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Alan Trammell Vs. Barry Larkin: Similar Careers, Different Outcomes

Alan Trammell & Barry Larkin

Alan Trammell & Barry Larkin. Photo on the right – Cincinnati.com.

The 1984 Detroit Tigers could be regarded as the team of the 1980’s. To put it in perspective, there were only 4 teams that won 100 games and went to the World Series in the decade of the 1980’s. The ’84 Tigers, the ’85 St. Louis Cardinals, the ’86 New York Mets and the ’88 Oakland Athletics. Of those four teams only two won the World Series: the ’84 Tigers and the ’86 Mets. So you could flip a coin and choose between the two as to which was better. Even the ’86 Mets were one out from elimination before their great comeback in Game 6 of the World Series.

The ’84 Tigers were never even close to elimination and led the league from Opening Day to the end of the season; only a select few teams in history to have accomplished that feat. So what’s my point? My point is that despite the dominance of one of the greatest teams of the 1980’s, they do not have one player represented in the Hall of Fame. That is important to note, because every World Series winning team from 1903 to 1984 (except the 1981 Los Angeles Dodgers) has at least one player elected in the Hall of Fame. The 1981 season was a strike shortened season with a convoluted playoff bracket that didn’t even include the Cincinnati Reds whose record of 66-42 was the best in baseball that year; but because they finished 2nd in the first half and 2nd in the second half of that season, they were not included in the playoffs. So, no one is going to say the 1981 Dodgers were the team of the ‘80’s when they were not even the best team in the National League that year.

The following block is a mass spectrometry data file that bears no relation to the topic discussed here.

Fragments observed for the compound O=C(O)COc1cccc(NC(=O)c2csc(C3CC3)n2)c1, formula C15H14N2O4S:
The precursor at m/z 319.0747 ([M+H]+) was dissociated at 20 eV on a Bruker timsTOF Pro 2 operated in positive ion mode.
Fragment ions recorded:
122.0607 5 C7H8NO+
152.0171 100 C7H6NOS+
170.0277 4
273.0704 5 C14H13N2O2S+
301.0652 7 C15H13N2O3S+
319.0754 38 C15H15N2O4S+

It shows great character that Alan Trammell has remained humble throughout his years on the Hall of Fame ballot, saying that he is comfortable with the 1984 Tigers being remembered as a great team without the individual accolades. I believe that eventually one player from this team will have a plaque in Cooperstown. Since Alan Trammell is still on the ballot, and will have one more year to gain momentum for election, let’s examine his candidacy a little closer.

Unlike Jack Morris, Alan Trammell is viewed somewhat favorably by the Sabermetrics community. The voters are now starting to look at other statistics (other than the benchmark stats like hits, home runs and batting avg.), but Trammell got very little support on his early ballots. His defense combined with a clutch bat, are not something that can be seen on the back of a baseball card. Trammell started to gain some momentum in 2012, when he received 36.8% of the vote. Unfortunately the ballot is so log-jammed with PED users that Trammell is still getting over-looked, and his vote totals have actually gone down the last two years. This is why some BBWAA writers believe that the maximum number of players that they are allowed to vote for should be expanded from 10 to 12; so that the scenario of leaving someone off the ballot that deserves to be on the ballot is avoided.